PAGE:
by Daniel Fink, MD, Chair, The Quiet Coalition
This article by Arianna MacNeill on Boston.com reports that noisy planes flying over the small town of Hull may soon be a thing of the past.
About 10,000 people live in Hull, located on a peninsula on the southeastern end of Boston harbor. No, they aren’t buying quieter planes to fly over Hull. Planes landing at Boston’s Logan Airport (three letter code BOS) and especially those taking off fly right over Hull, but as reported their flight paths will soon change.
On Thursday, the FAA and Massport implemented a new strategy that has planes taking off from runway 15R make their turn further north, away from the “densely populated” areas of Hull.
The other change goes into effect on December 30 and involves planes landing at Logan on runway 33L. The maneuver gives pilots the option of coming in over the water, away from Hull.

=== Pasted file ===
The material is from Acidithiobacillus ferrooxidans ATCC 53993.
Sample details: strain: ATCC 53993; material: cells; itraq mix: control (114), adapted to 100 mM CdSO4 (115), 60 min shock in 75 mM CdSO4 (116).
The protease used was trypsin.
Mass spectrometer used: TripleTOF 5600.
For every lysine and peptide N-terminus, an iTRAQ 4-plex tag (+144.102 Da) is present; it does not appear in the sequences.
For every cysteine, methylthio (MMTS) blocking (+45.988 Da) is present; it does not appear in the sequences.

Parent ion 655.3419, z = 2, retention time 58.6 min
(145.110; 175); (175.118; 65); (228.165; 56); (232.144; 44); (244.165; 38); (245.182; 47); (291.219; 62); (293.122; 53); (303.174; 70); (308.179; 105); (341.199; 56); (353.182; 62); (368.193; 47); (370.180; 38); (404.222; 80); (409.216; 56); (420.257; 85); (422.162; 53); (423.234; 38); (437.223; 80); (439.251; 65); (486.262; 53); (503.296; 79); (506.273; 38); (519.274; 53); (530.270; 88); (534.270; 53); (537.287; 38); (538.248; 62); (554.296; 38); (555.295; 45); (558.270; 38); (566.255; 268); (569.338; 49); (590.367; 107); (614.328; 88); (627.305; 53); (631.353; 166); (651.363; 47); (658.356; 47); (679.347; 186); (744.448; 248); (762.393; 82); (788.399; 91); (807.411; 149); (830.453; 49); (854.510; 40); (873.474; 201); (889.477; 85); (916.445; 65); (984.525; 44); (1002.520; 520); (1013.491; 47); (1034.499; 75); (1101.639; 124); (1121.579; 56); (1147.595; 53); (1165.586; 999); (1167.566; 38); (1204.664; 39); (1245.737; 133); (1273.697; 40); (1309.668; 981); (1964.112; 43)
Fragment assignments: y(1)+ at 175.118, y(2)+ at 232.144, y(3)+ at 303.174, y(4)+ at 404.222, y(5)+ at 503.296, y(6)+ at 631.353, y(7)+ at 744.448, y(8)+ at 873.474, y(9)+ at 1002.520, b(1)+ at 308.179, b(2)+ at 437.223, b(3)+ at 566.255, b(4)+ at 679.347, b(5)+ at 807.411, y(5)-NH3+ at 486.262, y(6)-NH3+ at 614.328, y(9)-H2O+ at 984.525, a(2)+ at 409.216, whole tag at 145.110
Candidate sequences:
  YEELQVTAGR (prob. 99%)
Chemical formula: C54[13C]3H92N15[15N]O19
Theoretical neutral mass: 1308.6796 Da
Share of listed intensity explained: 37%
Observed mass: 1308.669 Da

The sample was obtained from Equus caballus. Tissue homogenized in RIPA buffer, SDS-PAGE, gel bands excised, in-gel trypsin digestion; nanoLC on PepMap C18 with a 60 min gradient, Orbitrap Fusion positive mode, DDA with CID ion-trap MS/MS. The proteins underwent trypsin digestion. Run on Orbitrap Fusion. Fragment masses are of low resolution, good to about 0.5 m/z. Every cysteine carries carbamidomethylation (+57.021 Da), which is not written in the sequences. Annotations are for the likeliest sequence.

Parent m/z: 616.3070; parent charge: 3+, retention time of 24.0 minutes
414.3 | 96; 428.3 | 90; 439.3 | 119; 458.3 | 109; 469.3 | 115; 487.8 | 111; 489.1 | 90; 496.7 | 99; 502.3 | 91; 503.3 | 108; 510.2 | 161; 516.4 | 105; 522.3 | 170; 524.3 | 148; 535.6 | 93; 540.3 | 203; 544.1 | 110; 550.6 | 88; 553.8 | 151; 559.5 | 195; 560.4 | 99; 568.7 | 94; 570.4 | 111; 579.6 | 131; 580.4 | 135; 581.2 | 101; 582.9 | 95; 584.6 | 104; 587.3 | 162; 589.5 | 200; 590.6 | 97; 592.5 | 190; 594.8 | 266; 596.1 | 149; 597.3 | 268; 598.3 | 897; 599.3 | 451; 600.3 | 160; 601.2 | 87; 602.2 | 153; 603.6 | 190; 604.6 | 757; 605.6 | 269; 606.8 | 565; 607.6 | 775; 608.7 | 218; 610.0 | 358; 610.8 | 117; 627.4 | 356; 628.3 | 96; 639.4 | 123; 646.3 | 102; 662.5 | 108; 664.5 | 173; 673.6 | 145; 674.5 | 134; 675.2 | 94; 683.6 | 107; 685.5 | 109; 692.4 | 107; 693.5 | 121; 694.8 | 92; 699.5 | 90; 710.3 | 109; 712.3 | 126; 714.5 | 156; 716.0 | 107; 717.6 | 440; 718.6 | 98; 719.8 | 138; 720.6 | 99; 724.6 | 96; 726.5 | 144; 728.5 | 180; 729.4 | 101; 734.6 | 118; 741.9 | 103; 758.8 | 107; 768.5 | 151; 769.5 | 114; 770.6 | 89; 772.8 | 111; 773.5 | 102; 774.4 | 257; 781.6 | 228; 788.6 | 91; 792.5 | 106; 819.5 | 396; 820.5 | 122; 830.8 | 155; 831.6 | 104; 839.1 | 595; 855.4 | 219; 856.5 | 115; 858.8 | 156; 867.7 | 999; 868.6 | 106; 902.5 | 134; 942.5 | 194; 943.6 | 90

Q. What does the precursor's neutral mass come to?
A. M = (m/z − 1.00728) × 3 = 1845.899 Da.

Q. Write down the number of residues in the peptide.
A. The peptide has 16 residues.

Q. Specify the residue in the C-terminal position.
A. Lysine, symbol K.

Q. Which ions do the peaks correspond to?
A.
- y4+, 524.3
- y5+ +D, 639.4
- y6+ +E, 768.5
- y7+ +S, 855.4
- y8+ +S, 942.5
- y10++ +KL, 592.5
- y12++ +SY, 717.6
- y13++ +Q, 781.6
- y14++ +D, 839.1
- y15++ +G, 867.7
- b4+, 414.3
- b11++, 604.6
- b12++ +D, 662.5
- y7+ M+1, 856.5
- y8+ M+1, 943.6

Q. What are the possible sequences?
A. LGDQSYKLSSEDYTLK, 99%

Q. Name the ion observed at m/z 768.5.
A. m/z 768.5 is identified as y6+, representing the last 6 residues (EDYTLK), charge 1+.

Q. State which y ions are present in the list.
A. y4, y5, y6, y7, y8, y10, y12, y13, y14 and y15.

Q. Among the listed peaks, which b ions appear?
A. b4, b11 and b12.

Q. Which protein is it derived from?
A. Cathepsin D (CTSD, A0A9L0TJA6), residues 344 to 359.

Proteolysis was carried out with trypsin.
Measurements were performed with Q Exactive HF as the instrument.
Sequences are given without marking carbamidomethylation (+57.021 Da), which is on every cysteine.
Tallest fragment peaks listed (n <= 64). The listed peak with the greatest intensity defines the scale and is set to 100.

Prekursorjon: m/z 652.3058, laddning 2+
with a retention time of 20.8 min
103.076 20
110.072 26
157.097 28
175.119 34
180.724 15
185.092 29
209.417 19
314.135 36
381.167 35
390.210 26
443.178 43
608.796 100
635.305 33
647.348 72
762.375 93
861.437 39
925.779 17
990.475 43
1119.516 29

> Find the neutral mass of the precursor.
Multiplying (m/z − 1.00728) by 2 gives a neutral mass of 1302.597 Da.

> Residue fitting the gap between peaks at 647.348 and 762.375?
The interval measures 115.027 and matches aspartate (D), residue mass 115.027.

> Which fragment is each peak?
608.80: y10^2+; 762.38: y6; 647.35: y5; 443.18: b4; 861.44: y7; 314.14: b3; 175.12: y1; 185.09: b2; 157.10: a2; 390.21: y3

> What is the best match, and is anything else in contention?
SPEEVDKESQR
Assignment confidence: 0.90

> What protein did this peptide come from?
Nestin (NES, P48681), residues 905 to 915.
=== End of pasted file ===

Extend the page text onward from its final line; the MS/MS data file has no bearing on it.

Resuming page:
Of course, Hull residents have been complaining about aircraft noise for years, and the FAA has been working on this since 2016.
The FAA’s mission includes air travel safety and efficiency, with nary a concern for the health and welfare of those living near airports and especially those living under the flight paths.
Aircraft noise has now been shown to be a major risk factor for cardiovascular disease, with the mechanisms of how it damages the heart and blood vessels understood down to the cellular and molecular levels.
We hope the federal government will take steps to fulfill the promise of the Noise Control Act of 1972: “The Congress declares that it is the policy of the United States to promote an environment for all Americans free from noise that jeopardizes their health or welfare.”